You probably think it's impossible to care about a man who works for the IRS.  You may change your opinion watching SNL graduate Will Ferrell in STRANGER THAN FICTION.  Ferrell is understated and serious here, not like in his hit comedies like Anchorman and Talladega NightsStranger Than Fiction wasn't a big box office hit.  However, it holds some of his best big screen work.  The story is surreal.  He's an IRS employee, an unmarried man, who hears narration in his his head.  He hears the story of his life unfold.  No one else hears the voice.  His job is pretty much his life.  Then he hears the narration that he's going to die.
You can just imagine how that shakes things up in his head.  Emma Thompson, Dustin Hoffman, Queen Latifah and Maggie Gyllenhaal co-star in 2006's Stranger Than Fiction.  Here's a trailer.

To me, this is a Will Ferrell high point.  It was a revelation to see him do dramatic moments with such subtlety.  Never before have tax tips been so touching.  Actor Tom Hulce is also in Stranger Than Fiction.  Hulce played the title role in 1984's Amadeus and got an Oscar nomination for playing the naturally brilliant and somewhat of a party boy composer, Wolfgang Amadeus Mozart.  The film won 8 Oscars including Best Picture of 1984.

Tom Hulce was also in 1978's comedy hit, National Lampoon's Animal House.  He played "Pinto."  Nowadays, he's less a pinto and more of a bear.  Hulce won a Tony Award as a lead producer of the 2007 Broadway musical success, Spring Awakening.
There you have it -- three DVDs in which former comedy stars of Saturday Night Live take on a challenging dramatic role and do some mighty fine acting indeed.  And I'm really eager to see that new Molly Shannon movie, Other People.

Thursday, January 21, 2016

She Lights Up BROOKLYN

A department store clerk.  An Irish immigrant in BROOKLYN, a romantic story that deserves its Oscar nominations for Best Picture and Best Actress. Brooklyn is lyrical and lovely to look at.  The production reminds you that movies can be beautiful.  The story reminds you that some of the most extraordinary people you could ever hope to meet are the ordinary people you see just about every day.  One of those people is Eilis Lacey, wonderfully played by Saorirse Ronan.  She's the shy, sweet, intelligent young lady who traveled alone from Ireland and landed a job in a Brooklyn department store.
She's from a small, humble Irish town, the kind of town in which it's hard to keep one's business to one's self.  Gossip seems to be a pastime.  When first we see her, it's dark and she looks rather drab as she heads out.  Keep that in mind when you see the final image of her at the film's end.  In town, she's the highly efficient  shop clerk.  It's the early 1950s.
In Brooklyn, based on a novel of the same name, we see a young woman leave her homeland to create her life -- her own life -- be open to new things and challenge the strong emotional pulls of hometown, family and society.  Her American girlfriends help her create her new self with make-up, clothing and table etiquette tips.

I thought this movie was going to be a bit slow and very hightone -- like those prestigious Merchant Ivory films we got in the 1980s.  Wrong.  Brooklyn never loses its working class sensibilities and warmth.  Ronan glides through the role with grace and wit, even when sea sickness hits her at both ends during the ocean liner voyage to America.  A gorgeously photographed film, director John Crowley lets the camera rest on Ronan's gentle face.  He gives her close-ups, the quality of close-ups we've seen in classic Hollywood films from the 1930s, 40s and 50s.  She's an actress who can let emotions wash over her face effectively in a close-up.  In Brooklyn, the Irish lass meets an Italian guy at a dance. It's a new feeling in a new land but complications arise.  And secrets.  There's the pull of home and family and society.  Here's a trailer.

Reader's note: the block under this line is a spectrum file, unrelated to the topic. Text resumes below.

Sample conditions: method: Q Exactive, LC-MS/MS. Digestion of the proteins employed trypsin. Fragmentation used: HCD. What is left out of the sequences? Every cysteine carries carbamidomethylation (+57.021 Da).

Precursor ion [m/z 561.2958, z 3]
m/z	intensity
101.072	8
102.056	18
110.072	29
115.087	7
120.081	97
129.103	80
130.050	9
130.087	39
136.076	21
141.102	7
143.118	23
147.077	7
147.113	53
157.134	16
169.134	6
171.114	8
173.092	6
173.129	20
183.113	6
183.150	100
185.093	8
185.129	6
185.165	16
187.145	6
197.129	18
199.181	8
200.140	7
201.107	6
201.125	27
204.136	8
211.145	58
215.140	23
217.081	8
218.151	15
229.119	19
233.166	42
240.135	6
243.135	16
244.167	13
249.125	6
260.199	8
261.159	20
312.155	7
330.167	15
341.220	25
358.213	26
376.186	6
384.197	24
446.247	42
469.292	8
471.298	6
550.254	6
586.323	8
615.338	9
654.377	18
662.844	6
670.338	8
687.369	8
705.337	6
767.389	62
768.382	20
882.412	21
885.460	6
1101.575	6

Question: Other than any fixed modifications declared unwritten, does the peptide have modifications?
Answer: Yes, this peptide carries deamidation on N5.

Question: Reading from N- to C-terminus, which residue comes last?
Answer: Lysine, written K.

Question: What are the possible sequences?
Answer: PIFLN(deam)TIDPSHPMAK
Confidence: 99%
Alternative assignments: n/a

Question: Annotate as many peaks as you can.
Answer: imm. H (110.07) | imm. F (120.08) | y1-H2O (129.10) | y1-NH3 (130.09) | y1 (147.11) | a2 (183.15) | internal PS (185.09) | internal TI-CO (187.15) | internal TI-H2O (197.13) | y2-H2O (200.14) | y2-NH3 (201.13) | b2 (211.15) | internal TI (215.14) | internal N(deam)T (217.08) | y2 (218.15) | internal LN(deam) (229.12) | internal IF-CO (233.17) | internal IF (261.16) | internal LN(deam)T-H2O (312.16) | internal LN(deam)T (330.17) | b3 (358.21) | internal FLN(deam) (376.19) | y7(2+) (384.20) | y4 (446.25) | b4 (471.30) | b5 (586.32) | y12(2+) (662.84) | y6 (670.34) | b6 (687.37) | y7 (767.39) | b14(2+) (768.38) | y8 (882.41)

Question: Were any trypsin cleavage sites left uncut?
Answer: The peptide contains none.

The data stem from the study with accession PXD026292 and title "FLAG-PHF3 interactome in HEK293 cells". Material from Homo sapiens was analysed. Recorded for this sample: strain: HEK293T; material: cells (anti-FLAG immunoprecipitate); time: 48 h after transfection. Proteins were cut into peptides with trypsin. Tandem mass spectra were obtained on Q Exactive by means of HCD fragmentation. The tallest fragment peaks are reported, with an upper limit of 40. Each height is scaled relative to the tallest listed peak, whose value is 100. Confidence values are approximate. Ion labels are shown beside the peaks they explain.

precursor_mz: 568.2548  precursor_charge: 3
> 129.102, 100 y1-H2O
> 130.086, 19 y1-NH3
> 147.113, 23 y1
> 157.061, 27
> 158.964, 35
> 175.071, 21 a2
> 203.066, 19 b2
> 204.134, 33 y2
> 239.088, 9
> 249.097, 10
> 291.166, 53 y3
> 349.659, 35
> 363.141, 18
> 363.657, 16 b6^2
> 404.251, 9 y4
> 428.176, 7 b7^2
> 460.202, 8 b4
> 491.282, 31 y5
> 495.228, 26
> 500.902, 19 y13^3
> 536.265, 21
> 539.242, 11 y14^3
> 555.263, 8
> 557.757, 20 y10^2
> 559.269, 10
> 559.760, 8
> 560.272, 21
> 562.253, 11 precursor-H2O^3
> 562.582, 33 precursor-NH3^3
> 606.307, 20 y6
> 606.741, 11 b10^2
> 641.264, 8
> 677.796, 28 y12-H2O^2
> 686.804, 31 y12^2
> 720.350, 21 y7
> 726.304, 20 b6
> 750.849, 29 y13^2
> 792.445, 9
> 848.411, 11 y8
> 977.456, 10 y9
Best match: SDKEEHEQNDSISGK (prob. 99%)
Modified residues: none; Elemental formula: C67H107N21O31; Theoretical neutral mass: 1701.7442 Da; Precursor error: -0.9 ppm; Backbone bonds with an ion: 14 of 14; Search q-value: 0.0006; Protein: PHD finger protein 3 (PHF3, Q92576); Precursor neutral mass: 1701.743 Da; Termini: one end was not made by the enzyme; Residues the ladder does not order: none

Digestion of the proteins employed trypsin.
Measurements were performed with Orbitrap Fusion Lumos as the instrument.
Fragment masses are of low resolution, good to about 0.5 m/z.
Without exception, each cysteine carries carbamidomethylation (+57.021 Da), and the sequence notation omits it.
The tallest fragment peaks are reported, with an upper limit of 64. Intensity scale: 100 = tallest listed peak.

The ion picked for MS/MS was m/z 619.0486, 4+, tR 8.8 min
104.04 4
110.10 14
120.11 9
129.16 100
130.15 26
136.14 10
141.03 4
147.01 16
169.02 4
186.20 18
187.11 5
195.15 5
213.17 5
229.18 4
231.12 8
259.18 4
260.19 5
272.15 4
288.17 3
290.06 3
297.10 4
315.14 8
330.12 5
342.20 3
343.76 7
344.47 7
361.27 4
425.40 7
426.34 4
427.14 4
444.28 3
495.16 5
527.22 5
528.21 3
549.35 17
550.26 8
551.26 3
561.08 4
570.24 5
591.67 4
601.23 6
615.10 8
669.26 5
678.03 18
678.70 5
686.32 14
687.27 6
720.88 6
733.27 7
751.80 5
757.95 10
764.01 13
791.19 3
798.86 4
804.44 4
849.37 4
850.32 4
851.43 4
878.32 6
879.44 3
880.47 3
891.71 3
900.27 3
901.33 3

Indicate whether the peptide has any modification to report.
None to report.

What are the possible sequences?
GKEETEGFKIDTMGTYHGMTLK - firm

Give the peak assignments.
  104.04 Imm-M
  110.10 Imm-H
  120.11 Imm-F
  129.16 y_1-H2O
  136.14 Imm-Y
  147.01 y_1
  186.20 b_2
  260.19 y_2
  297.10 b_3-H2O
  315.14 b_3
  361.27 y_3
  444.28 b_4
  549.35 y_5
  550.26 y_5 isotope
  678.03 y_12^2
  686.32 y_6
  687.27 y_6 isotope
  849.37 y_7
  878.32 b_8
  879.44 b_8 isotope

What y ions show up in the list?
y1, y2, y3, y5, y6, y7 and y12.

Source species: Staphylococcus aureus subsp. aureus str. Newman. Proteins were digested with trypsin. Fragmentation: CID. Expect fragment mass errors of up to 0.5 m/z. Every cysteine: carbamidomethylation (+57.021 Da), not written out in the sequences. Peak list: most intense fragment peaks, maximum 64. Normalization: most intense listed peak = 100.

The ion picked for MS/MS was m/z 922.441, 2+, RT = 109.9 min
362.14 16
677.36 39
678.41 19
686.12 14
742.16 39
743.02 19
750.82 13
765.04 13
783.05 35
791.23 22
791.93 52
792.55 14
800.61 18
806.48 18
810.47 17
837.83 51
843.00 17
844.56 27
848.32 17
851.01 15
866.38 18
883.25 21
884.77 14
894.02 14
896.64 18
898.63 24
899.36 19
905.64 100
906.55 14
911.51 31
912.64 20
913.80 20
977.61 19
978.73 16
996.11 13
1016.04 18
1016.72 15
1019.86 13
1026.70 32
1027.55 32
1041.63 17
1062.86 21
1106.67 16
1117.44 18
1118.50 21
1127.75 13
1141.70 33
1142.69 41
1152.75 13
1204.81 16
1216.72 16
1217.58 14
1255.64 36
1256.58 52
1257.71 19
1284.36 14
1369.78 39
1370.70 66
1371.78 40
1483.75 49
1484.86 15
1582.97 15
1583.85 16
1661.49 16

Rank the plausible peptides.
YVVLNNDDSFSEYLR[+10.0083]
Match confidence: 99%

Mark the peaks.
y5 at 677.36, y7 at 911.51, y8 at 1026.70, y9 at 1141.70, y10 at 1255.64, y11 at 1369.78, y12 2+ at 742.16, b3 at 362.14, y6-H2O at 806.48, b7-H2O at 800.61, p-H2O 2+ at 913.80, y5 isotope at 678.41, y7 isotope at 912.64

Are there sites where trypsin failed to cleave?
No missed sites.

Saoirse Ronan is radiant in this movie.  Julie Walters is a hoot as the woman who runs the Brooklyn boarding house.  Emory Cohen is perfectly cast as Tony Fiorello. Is Tony the right man for her?  This young actor delivers a rich, tender performance.  He's terrific with Ronan.
The streetcar scene with the two of them gave my heart wings.  Wow.  Beautifully acted.  I loved that scene so much.  If you need a date movie, keep this gem in mind.  Trust me on this.  Going to Brooklyn is absolutely worth the trip and money.
About Saoirse Ronan -- she was born in the Bronx in New York City.  When she was a toddler, her Irish parents moved the family to Ireland.  I first noticed her in 2007's Atonement.  Now that was a hightone, prestigious and occasionally slow British film.  But the kid in it knocked me out.  She was sensational.  She projected a depth and maturity without coming off as precocious or bratty.  It was juvenile actress Saoirse Ronan.  For that performance, she became one of the youngest females nominated for the Best Supporting Actress Oscar.
You really get to see her versatility in a Hollywood comedy that never got released.  It pretty much went straight to cable and DVD.  That's a shame because it's most enjoyable and way better than some of those big screen silly and crappy comedies Adam Sandler cranks out.  I Could Never Be Your Woman is a 2008 comedy directed by Amy Heckerling.  It stars Michelle Pfeiffer and Paul Rudd.  Pfeiffer, in fine form, plays a 40 year old divorced TV sitcom writer and producer in Hollywood.  She's good at her job, insecure about her age, still friendly with her ex-husband, and the love of her life is her 13-year old daughter.  The feeling is mutual.  Ronan is so delightful as that down-to-earth, unspoiled Hollywood kid who is crazy about her mom.  She watches her mom develop a major crush on an actor who did very well at a sitcom audition.  But the cute actor, played by Paul Rudd, is almost ten years younger than the divorced writer/producer & single working mother.  You'd swear Ronan had grown up in Southern California.  She's so good.  If you can find the DVD, I Could Never Be Your Woman is a fun weekend rental.  Tracey Ullman appears as Mother Nature.  Come on...that's fun right there.  Michelle Pfeiffer and Saoirse Ronan made a lovable team.

 Enjoy that...and you must see the film that brought Ronan her second Oscar nomination. Brooklyn.

Oscar Buzz for TILL

 I'm on Twitter and, in the last three weeks, there's been Oscar buzz from a few established movie critics. The buzz was that Cate B...